When following new innovations in the medical and healthcare industries, it often may not be apparent immediately, but if you dig deeply enough you will find involvement from Materialise in the majority of 3D printed devices, models, and implants being made for the healthcare system. The Belgium-based company is also often first on the list to be called when serious circumstances are at hand as well. This has been demonstrated repeatedly, most especially in cases like those of 3D printed models helping for the diagnosis and treatment of tumors, or 3D printed guides assisting in hip replacement surgeries.
From supplying Airbus with 3D printed parts for their planes to offering supportive 3D printing Magics20 software for architects, one could easily surmise that there’s rarely a quiet day at the office for the Materialise team. With one valuable innovation after another, they are certainly on top of their game as a leader in addivitive manufacturing developments. As they state, “We are Materialise and we are all around you, making the world a better and healthier place to live in.”
But you simply can’t win them all, and it looks as if the Materialise team may be going back to the drawing board regarding their latest design for a knee replacement guide. They have just announced receipt of a ‘not substantially equivalent’ letter from the FDA. This comes on the heels of their submission for an innovative X-ray knee guide system, which now seems to have a questionable future, as it stands. Materialise states that this 3D guide is meant for use as a surgical instrument which would help surgeons in the operating room while putting knee replacement components into place. This particular X-ray device allows for the positioning without an MRI or CT.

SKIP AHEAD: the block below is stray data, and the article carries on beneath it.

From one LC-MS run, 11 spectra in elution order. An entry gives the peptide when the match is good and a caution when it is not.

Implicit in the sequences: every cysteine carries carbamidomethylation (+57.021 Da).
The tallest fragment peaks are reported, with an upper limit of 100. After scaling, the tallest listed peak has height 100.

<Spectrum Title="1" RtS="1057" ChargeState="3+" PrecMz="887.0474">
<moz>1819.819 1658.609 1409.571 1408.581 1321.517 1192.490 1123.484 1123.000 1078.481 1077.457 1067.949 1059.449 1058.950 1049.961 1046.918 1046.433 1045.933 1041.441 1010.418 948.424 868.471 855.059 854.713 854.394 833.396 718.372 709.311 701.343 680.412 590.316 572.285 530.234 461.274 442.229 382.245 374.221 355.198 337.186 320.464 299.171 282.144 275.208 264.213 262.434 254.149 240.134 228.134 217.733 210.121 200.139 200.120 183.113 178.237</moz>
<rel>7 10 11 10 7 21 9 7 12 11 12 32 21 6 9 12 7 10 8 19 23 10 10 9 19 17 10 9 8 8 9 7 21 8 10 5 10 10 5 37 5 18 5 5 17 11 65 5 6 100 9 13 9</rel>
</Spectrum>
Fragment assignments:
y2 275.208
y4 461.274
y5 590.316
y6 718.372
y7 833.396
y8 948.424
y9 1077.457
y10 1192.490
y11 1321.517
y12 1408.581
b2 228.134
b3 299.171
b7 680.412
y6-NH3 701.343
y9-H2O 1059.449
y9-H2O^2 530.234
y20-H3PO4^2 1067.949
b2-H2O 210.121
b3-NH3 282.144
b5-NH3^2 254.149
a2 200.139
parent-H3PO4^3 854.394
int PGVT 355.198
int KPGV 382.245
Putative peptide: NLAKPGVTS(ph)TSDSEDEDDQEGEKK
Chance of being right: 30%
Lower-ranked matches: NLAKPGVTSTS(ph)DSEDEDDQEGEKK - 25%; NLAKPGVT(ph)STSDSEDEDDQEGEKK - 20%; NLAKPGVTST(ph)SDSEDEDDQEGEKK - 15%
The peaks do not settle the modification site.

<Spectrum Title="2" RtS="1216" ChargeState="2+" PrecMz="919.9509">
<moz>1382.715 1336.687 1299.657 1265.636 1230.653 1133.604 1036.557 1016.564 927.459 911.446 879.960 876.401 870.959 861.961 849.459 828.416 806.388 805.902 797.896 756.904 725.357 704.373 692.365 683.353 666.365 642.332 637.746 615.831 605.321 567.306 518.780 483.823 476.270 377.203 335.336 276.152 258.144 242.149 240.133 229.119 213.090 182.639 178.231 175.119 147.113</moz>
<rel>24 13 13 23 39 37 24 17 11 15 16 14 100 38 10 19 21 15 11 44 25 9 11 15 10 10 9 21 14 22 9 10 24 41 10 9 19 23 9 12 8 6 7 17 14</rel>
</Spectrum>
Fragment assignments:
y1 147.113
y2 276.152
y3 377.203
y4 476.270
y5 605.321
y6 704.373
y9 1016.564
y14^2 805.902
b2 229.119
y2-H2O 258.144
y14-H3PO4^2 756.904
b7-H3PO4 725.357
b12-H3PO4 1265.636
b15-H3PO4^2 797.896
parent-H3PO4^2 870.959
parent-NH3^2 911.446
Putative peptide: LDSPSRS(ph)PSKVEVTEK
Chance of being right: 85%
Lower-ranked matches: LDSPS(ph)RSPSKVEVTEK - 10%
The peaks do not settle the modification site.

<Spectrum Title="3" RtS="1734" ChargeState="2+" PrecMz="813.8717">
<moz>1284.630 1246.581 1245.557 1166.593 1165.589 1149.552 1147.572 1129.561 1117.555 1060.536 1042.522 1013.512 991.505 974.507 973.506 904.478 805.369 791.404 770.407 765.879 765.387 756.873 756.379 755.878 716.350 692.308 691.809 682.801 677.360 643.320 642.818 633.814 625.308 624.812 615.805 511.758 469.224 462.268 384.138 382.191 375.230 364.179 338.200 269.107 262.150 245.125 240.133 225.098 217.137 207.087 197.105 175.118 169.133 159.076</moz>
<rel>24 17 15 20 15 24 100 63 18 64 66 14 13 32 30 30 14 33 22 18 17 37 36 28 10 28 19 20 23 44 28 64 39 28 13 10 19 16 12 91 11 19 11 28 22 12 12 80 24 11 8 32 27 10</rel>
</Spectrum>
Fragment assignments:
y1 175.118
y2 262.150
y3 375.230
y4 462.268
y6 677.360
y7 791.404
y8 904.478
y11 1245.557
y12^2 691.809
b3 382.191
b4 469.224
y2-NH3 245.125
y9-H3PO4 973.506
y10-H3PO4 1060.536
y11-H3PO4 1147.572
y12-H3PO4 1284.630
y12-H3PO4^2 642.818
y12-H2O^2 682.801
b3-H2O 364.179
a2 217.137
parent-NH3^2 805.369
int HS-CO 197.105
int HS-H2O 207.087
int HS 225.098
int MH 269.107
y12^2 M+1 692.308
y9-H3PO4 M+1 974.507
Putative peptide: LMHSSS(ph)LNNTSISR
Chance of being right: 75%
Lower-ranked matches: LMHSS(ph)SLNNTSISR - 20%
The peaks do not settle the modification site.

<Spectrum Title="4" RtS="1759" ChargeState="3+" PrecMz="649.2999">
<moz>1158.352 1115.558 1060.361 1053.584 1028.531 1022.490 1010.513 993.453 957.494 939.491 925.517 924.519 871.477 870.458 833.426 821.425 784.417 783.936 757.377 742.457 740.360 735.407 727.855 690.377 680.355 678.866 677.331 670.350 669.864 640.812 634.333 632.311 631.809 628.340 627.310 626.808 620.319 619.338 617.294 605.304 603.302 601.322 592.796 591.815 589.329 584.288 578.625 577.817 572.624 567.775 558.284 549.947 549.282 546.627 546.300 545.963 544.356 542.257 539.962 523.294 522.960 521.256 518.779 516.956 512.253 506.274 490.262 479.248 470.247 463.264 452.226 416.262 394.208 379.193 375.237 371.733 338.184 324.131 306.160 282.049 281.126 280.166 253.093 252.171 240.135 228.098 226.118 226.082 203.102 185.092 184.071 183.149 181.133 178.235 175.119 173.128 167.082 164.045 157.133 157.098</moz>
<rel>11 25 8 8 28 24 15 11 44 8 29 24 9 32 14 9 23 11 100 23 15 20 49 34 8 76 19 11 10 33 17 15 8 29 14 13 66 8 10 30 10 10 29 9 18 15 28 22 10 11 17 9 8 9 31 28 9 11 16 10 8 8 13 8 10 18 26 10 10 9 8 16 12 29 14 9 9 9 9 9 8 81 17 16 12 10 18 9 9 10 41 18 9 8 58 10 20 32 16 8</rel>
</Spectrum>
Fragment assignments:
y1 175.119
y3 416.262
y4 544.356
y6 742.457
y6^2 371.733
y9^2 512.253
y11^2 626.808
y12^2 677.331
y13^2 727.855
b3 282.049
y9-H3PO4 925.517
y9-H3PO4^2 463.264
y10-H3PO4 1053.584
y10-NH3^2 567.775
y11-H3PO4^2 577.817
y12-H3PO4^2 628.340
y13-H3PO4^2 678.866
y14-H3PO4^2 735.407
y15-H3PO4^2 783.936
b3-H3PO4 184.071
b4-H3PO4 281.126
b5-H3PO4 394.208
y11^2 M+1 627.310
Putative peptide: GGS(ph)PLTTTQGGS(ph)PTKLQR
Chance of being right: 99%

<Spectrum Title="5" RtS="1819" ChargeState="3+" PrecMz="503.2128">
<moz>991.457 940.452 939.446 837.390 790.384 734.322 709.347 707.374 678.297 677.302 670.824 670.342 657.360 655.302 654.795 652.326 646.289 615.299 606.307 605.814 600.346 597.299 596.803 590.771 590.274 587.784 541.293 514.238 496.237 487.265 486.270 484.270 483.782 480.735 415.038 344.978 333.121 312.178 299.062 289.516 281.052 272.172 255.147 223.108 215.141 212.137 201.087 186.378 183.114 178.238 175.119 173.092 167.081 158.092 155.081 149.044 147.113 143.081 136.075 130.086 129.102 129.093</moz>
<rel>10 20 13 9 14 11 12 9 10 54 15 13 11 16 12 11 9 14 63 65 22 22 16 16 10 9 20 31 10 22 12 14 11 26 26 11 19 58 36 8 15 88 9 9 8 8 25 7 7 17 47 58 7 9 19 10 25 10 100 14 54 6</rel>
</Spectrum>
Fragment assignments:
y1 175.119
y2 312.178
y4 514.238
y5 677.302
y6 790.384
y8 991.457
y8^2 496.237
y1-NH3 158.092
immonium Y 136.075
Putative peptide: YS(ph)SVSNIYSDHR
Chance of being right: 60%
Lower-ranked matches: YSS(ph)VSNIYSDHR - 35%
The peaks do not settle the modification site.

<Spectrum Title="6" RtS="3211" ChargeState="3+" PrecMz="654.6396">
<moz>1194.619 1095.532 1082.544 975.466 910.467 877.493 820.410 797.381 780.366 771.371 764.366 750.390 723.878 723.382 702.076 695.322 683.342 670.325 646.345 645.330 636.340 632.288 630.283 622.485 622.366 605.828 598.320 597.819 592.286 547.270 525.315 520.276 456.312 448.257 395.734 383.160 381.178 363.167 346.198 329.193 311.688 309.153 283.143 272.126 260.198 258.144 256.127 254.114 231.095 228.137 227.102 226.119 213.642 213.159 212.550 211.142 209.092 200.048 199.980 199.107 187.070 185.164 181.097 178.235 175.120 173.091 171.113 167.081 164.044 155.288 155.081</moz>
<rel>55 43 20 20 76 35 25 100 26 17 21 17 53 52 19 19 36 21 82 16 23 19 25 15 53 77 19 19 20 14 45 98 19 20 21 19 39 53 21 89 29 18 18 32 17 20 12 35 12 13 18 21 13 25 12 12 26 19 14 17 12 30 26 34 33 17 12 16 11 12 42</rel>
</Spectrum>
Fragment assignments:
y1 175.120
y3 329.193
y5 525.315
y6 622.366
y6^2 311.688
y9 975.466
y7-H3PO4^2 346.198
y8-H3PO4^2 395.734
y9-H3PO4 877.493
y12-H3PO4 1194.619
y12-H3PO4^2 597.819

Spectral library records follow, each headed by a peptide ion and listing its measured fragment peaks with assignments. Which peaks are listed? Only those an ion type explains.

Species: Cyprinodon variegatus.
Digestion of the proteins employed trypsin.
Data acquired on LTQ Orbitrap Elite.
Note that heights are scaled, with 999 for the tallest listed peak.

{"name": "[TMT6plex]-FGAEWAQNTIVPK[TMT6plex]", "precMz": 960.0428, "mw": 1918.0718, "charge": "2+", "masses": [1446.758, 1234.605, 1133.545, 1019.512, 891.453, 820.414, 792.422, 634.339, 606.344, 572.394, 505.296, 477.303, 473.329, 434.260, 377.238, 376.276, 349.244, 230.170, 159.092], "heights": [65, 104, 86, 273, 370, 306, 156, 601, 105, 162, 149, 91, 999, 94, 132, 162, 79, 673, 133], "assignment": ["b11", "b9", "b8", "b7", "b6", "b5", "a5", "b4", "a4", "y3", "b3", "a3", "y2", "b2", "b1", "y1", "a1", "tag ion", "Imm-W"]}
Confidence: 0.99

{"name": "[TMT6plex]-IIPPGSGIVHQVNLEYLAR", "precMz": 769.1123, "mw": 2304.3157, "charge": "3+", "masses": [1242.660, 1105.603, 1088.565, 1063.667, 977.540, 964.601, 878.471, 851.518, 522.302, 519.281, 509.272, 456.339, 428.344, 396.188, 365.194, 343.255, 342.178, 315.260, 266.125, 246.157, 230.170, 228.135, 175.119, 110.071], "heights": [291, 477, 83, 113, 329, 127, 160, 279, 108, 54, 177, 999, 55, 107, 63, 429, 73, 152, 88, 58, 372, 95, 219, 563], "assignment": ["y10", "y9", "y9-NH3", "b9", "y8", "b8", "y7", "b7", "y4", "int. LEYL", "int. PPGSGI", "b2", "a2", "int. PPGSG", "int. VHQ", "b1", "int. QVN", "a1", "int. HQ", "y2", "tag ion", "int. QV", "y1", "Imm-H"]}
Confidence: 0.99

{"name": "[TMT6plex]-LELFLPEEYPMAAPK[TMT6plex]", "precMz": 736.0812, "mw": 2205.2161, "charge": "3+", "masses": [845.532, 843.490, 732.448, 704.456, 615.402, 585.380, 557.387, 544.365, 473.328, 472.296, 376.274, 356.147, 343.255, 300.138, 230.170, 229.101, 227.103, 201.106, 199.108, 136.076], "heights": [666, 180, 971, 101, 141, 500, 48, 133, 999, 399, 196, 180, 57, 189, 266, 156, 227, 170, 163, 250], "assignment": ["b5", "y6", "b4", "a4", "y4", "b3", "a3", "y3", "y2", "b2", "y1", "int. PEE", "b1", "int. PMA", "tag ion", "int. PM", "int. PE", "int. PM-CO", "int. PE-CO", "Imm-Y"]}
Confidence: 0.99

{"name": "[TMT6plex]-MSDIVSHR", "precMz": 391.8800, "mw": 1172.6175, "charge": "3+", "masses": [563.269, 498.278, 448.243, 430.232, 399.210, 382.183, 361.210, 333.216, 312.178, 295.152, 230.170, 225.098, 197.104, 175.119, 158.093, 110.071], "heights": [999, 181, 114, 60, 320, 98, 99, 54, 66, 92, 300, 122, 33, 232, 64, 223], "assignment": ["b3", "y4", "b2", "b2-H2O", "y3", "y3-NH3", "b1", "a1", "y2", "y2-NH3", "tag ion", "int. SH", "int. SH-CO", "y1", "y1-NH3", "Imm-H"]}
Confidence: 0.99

“We are disappointed that the FDA concluded that, based on the information submitted, our X-ray knee guide system cannot be considered as substantially equivalent to our solutions based on CT or MRI images,” said Wilfried Vancraen, Founder and CEO of Materialise. “While this decision will impact the timing of the marketing of our innovative solution in the United States, we will continue to pursue the regulatory clearance process, taking into account the feedback from the FDA.”
Taking the try and try again approach, obviously Materialise is not giving up on the knee replacement guide. With the FDA issue being just a bump in the road, it’s to be expected that the company will have whatever issues are present with the design fixed expediently.
With its main branch in Leuven, Belgium, Materialise is a worldwide presence regarding complex 3D printing innovations and services. They are the very definition of versatile, offering products for a wide and varying range of industries, from healthcare to automotive. Creating products through 3D printing since 1990, Materialise continues to be the leader in numerous solutions–especially that of biomedical and clinical devices. Discuss this story in the Materialise Knee Guide forum on 3DPB.com.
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